NASA’s Juno spacecraft, currently orbiting Jupiter, routinely captures stunning views of the giant planet’s turbulent atmosphere, providing a treasure-trove of data for researchers and citizen-scientists like Seán Doran, who carries out sophisticated processing of raw imagery from the spacecraft’s JunoCam public-outreach camera. This view captures Jupiter’s Great Red Spot during Juno’s seventh low-altitude pass.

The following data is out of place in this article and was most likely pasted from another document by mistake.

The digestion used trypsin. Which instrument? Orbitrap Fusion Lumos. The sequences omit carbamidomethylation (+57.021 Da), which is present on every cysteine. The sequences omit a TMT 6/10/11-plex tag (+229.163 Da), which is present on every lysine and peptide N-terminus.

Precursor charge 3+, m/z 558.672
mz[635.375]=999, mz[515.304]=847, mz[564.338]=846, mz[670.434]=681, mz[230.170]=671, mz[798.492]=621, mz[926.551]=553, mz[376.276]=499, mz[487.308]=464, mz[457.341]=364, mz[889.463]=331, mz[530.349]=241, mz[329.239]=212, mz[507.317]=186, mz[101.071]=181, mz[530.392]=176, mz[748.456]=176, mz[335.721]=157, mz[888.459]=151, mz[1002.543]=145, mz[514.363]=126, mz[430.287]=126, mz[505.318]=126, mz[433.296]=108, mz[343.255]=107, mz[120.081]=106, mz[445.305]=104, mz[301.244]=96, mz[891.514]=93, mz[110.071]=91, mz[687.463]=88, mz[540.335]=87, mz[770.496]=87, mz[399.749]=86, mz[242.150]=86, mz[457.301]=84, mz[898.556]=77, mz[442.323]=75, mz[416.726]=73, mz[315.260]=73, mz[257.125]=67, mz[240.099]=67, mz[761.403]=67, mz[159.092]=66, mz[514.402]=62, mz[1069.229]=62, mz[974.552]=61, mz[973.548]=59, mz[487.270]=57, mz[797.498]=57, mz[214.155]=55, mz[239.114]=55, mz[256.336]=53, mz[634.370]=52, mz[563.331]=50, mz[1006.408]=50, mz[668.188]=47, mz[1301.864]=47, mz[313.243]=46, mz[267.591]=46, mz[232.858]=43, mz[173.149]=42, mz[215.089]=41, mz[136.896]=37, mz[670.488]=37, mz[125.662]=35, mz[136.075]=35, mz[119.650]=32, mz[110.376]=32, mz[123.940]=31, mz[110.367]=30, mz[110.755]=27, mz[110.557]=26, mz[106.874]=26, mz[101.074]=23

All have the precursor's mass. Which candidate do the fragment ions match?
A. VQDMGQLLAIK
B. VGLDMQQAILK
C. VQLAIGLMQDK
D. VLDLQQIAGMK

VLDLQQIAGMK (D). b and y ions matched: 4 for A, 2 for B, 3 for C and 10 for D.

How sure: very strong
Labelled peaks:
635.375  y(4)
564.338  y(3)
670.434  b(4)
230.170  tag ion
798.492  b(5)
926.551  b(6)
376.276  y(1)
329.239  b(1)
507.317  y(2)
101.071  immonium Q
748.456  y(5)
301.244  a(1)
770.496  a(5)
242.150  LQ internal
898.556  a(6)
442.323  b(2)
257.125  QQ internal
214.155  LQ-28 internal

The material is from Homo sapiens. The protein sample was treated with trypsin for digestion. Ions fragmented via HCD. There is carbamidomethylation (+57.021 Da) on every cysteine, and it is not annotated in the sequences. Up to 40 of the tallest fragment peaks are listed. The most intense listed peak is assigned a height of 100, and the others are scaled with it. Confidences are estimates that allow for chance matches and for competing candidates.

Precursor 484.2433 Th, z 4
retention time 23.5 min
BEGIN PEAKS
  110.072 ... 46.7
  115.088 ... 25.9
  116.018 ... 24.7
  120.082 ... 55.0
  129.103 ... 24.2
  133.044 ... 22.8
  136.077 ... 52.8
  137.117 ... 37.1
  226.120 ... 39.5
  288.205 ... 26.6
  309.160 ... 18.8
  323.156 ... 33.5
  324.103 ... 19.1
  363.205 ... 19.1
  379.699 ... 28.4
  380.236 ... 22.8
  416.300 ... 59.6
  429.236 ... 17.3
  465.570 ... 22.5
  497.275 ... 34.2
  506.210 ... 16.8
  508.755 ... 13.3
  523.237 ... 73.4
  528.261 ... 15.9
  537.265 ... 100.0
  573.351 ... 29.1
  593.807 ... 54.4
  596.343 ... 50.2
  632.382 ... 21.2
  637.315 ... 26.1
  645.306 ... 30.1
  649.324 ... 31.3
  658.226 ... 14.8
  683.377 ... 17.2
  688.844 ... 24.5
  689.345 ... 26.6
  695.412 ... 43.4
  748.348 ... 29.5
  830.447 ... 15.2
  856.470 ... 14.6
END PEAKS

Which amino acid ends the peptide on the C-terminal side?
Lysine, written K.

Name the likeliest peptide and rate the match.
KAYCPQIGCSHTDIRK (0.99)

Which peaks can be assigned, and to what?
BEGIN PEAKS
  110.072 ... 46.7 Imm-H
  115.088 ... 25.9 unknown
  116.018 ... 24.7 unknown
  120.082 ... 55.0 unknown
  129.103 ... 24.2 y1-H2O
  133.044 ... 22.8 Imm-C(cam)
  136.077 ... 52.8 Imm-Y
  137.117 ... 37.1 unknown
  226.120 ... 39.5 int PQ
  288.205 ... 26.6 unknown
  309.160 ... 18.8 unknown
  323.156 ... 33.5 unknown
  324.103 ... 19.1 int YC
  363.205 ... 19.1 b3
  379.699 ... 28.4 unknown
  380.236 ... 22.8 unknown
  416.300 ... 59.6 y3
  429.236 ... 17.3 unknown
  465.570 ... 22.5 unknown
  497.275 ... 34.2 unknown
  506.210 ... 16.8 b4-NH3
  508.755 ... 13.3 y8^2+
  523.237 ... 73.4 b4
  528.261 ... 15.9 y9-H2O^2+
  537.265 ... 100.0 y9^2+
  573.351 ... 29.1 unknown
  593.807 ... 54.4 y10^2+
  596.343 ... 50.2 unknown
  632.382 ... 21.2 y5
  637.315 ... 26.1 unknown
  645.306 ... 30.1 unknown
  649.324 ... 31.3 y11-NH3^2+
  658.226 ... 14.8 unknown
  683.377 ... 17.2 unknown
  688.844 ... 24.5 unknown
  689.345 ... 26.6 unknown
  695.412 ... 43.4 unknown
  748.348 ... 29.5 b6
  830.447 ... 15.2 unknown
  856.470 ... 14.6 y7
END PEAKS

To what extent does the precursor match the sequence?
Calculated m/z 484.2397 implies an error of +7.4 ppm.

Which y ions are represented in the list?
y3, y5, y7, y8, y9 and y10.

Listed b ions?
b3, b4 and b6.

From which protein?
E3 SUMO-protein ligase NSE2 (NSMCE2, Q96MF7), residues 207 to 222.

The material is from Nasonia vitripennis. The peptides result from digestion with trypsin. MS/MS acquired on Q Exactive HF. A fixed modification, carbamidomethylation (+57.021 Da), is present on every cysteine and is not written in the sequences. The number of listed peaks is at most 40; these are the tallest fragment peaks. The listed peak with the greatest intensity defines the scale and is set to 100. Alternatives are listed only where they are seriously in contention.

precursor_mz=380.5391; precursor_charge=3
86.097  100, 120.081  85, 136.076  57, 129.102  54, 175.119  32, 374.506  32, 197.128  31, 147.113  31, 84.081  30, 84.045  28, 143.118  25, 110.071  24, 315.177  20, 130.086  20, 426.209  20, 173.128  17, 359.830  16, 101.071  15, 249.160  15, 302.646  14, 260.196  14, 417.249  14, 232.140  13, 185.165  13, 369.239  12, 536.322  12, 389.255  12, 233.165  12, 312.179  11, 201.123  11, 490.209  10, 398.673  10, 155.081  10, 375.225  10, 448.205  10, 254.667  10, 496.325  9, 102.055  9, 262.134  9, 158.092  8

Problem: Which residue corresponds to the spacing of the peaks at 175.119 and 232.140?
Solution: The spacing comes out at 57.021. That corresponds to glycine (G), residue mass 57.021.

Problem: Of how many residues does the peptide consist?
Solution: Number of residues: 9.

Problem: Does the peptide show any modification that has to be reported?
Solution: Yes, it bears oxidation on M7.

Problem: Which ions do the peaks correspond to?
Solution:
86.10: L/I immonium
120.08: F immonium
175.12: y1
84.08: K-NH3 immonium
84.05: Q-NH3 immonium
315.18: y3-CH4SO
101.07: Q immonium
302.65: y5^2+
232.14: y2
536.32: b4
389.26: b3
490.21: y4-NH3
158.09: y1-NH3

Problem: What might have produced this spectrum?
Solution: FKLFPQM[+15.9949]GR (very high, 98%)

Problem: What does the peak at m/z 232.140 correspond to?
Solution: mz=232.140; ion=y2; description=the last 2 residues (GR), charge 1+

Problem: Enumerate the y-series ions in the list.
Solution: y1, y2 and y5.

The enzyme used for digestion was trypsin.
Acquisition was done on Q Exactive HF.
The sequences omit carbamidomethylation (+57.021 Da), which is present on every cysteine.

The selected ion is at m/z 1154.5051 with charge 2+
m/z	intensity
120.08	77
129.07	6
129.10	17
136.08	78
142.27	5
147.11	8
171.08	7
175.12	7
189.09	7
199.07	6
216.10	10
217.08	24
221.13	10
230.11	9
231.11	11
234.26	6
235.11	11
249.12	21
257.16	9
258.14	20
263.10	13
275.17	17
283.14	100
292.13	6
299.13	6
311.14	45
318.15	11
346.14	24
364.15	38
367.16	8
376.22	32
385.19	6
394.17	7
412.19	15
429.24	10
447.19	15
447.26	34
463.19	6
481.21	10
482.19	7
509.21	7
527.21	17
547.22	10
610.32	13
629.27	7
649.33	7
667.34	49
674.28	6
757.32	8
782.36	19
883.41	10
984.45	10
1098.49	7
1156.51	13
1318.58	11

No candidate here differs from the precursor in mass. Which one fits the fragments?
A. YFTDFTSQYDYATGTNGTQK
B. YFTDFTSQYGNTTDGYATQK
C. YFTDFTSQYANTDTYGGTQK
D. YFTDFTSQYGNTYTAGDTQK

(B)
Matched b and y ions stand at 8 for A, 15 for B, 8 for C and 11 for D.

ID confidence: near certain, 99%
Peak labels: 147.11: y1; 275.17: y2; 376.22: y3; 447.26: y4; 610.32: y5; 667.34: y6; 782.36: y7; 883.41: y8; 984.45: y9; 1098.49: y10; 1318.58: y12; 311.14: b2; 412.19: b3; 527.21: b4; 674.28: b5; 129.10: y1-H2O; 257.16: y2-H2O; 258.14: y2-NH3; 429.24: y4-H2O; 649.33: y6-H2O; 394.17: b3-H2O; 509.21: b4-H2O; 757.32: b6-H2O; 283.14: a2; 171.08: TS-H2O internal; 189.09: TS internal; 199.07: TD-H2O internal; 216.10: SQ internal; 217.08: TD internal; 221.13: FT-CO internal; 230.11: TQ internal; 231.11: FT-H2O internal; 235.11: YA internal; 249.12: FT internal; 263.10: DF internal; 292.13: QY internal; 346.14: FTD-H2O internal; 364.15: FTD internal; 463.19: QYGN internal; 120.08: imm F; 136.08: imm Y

There’s a lot of planetary activity in the dawn sky in mid-April. If you’re an early riser in the British Isles, let the waning crescent Moon be your guide to the naked-eye planets Jupiter, Saturn and Mars on 15 and 16 April 2020. Typical 7×50 or 10×50 binoculars will show these attractive conjunctions well, while the smallest of telescopes also reveal some of Jupiter’s bright Galilean moons.